Live at Project

 

THE Live at Project mini festival has so far been extremely successful in offering demonstrations of the many ways in which people choose to walk out on a performance piece. For some, a hurried departure seemed to indicate either that they have been greatly moved, or very frightened, by what they have seen. Others seemed to turn their premature exit into a type of inarticulate protest at some imagined affront. The audience for Gerard Leslie's New Work, however, opted for yet another alternative: the slow, bored drift back to the street.

Although the darkened Project auditorium was pleasantly crowded for the opening minutes of Leslie's performance, as the repetitive structure of the piece became apparent the theatre gently and quietly emptied. The work involved Leslie extending his arms to support two swinging weighing pans. In the pans were two inverted cone shapes. These objects, it emerged, were hollow and contained video cameras.

This became apparent when the swaying images on two nearby video monitors proved to be of another prop, a wounded chair held in place, under a spotlight, by some twine. On the seat were placed various items. From a distance, this appeared to be a cluster of stones, but on closer inspection turned out to be a package, something which looked like hoover refuse, something which seemed to be bread, and a white crystalline substance.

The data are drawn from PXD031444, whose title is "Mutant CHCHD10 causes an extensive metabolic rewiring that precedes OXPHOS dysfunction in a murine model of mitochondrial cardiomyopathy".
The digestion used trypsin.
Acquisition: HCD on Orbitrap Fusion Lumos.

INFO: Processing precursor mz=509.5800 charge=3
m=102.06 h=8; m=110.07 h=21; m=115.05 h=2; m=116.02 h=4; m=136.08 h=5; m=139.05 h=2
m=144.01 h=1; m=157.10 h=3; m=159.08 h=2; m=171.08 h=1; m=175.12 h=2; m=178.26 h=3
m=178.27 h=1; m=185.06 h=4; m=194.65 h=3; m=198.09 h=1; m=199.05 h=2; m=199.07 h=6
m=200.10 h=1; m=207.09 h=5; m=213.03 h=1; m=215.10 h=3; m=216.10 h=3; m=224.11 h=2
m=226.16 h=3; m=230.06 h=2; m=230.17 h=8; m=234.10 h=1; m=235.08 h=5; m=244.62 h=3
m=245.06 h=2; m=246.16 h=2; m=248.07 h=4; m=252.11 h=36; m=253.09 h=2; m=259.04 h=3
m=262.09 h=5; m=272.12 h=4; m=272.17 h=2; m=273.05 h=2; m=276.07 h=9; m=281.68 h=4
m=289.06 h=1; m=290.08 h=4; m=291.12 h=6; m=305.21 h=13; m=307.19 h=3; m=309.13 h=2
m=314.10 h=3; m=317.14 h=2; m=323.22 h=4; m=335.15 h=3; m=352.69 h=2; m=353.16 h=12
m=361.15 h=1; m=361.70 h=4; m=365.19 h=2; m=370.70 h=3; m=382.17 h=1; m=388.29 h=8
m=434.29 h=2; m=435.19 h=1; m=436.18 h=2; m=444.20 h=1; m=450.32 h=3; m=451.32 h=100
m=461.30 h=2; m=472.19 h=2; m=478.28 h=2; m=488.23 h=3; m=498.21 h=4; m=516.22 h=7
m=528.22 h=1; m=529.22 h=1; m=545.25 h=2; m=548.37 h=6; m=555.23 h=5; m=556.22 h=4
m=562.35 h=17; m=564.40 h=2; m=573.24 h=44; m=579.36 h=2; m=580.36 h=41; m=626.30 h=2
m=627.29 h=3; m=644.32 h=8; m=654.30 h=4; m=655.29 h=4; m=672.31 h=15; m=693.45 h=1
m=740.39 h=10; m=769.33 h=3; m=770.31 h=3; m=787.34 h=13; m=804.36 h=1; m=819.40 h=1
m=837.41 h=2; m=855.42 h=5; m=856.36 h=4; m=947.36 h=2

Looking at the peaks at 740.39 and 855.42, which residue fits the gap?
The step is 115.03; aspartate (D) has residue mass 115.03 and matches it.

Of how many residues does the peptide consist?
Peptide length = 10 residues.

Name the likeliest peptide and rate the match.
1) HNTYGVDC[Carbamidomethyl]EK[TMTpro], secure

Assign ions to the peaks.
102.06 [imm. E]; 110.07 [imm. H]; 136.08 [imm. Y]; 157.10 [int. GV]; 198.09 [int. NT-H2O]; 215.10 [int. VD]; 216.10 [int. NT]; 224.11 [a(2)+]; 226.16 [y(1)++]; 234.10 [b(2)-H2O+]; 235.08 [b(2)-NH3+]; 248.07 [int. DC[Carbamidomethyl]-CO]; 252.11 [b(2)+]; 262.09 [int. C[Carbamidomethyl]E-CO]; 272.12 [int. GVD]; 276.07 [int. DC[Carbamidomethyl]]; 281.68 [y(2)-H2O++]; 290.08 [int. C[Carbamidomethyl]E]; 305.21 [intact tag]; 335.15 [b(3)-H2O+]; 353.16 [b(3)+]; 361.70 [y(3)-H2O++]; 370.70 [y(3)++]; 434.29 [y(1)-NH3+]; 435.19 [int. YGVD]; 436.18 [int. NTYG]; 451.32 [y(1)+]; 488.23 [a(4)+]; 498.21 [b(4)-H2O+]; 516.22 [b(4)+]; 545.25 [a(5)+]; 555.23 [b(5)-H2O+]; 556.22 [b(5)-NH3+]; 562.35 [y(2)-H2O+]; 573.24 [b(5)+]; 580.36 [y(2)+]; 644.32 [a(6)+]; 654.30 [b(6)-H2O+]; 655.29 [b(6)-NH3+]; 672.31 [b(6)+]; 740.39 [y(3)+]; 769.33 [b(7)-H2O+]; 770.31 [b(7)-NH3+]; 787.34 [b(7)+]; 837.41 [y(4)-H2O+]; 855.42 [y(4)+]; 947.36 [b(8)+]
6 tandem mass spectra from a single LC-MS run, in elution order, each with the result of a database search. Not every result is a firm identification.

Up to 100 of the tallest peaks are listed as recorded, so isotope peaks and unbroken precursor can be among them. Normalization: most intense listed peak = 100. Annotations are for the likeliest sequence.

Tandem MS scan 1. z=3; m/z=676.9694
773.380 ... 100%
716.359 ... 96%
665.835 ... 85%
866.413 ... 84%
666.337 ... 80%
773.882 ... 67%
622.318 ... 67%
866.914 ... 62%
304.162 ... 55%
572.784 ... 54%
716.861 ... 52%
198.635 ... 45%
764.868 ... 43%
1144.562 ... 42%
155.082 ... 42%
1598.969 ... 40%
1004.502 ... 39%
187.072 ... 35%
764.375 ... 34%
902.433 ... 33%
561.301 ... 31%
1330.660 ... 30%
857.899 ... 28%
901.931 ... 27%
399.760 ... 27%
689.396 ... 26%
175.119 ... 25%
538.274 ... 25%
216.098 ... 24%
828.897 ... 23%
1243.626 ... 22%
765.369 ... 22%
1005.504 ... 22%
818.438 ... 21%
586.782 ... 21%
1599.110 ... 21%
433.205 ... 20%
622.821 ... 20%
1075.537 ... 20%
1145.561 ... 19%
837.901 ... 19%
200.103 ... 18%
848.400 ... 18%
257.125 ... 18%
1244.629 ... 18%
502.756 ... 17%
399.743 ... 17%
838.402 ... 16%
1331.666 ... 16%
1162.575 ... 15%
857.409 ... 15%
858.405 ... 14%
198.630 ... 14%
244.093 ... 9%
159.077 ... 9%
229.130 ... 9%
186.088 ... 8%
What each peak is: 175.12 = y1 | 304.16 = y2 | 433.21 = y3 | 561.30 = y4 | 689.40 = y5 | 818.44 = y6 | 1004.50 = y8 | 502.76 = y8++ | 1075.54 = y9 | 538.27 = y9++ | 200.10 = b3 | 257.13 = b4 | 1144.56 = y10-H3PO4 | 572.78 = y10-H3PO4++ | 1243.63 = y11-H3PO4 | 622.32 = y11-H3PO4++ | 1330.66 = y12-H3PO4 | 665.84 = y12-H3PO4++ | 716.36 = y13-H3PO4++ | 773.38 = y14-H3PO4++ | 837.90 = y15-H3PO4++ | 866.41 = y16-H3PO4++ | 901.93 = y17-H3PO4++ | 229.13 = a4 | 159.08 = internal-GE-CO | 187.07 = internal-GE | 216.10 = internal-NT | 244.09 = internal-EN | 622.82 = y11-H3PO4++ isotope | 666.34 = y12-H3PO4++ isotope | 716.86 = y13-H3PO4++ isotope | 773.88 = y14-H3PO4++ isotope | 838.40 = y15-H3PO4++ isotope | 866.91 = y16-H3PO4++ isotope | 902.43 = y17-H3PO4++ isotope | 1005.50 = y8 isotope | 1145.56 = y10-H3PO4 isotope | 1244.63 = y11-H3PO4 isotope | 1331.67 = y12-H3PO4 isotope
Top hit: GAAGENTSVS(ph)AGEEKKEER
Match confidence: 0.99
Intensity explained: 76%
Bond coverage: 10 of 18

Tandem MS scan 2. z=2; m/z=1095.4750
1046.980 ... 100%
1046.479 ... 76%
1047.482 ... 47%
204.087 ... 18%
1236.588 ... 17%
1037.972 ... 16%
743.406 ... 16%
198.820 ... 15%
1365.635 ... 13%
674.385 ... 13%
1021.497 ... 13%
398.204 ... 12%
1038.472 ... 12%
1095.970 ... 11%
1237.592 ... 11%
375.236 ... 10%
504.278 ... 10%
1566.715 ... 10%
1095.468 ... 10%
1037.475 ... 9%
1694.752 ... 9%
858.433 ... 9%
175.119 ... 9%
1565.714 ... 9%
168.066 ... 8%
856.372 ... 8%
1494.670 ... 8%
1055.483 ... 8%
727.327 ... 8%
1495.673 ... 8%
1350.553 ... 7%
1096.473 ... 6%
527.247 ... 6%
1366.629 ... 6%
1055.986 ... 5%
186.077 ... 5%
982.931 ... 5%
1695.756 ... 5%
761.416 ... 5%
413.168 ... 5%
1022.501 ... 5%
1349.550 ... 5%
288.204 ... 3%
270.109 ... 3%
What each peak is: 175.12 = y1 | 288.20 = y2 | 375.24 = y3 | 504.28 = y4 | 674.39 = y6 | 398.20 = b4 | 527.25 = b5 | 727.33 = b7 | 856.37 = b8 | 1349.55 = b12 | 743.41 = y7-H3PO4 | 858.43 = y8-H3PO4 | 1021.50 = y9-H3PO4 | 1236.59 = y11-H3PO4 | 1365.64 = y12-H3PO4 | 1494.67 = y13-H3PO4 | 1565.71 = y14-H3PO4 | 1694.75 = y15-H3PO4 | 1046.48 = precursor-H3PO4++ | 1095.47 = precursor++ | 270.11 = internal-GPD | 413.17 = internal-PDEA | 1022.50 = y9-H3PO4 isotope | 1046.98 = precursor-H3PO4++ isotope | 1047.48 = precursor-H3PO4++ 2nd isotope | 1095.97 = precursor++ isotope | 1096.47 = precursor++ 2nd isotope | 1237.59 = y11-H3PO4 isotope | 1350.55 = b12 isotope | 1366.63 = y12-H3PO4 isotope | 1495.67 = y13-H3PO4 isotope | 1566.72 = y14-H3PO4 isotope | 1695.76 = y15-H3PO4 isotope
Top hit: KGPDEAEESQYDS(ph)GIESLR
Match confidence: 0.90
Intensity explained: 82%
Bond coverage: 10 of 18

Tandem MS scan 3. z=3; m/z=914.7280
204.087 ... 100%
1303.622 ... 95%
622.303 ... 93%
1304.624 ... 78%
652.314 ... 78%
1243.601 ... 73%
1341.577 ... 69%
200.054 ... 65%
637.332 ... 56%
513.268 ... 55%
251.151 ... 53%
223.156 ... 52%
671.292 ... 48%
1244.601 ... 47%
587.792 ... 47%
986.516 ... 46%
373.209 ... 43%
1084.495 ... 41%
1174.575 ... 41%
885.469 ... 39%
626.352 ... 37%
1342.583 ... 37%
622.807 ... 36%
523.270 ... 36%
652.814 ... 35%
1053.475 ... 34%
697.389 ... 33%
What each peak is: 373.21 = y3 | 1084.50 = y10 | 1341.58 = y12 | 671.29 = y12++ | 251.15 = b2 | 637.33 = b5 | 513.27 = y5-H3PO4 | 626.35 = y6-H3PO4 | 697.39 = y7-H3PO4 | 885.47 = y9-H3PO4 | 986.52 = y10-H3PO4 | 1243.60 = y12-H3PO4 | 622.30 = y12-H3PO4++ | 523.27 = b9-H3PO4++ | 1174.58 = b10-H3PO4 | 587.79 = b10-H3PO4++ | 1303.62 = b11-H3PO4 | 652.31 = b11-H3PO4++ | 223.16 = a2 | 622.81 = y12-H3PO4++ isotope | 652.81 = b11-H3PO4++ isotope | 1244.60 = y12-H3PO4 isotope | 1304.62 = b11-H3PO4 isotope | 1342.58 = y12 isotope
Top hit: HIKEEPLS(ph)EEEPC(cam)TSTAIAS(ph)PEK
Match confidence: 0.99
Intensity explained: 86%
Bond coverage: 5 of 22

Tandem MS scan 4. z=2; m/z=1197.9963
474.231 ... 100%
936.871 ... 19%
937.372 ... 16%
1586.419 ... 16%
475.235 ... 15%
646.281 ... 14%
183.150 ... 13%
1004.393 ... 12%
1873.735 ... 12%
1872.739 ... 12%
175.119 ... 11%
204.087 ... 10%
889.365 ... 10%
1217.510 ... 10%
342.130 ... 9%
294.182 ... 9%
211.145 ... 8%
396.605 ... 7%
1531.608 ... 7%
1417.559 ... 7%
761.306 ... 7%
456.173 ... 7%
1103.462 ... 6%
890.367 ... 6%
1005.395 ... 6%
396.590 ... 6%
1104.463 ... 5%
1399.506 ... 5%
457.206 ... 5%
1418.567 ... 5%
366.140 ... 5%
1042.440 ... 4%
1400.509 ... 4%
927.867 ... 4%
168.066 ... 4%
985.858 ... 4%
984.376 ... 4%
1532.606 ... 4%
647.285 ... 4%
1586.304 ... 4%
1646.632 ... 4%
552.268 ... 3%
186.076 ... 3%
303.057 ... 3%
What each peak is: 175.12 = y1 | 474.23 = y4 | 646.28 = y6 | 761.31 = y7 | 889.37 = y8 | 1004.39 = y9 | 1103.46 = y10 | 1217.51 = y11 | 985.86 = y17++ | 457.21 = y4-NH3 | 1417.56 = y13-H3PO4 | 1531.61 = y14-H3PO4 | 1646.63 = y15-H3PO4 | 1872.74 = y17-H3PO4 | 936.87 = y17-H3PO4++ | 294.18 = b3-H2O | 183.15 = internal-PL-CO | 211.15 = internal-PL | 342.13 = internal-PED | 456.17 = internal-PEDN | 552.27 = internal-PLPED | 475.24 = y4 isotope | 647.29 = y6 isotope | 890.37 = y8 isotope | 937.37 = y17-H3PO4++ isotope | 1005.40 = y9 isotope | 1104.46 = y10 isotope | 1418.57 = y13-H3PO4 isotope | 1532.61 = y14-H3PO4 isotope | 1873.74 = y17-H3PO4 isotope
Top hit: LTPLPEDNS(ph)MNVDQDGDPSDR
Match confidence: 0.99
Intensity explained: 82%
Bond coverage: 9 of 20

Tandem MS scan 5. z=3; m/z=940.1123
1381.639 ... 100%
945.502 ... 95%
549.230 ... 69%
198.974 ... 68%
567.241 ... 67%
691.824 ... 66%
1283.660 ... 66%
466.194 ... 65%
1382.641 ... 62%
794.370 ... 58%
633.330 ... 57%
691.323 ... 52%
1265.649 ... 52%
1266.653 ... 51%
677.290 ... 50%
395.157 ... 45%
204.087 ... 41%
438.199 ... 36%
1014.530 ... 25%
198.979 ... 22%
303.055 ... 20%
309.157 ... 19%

Leslie stood in semi darkness while an occasional image flashed on the screen behind him and a reverberating soundtrack ebbed and flowed in cycles. After this had been going on for about half an hour the first waves of people began to leave. From this point on the performance was punctuated by a steady drift of bodies bobbing away through the twilight towards the exit.

It soon became apparent that the length of the performance was to be determined by the artist's endurance in bearing the weight of the pans. As his strength began to fade, his weakening was translated into a pitching and rolling of the video pictures. This might have provided an arresting image of an irrational sense of duty or compulsion. What Leslie produced on stage, however, was not a metaphor for an idiosyncratic compulsion, but the thing itself. Nevertheless, the artist's greatest mistake remained his obvious miscalculation of his audience's commitment and stamina, and the consequent squandering of an opportunity for communication.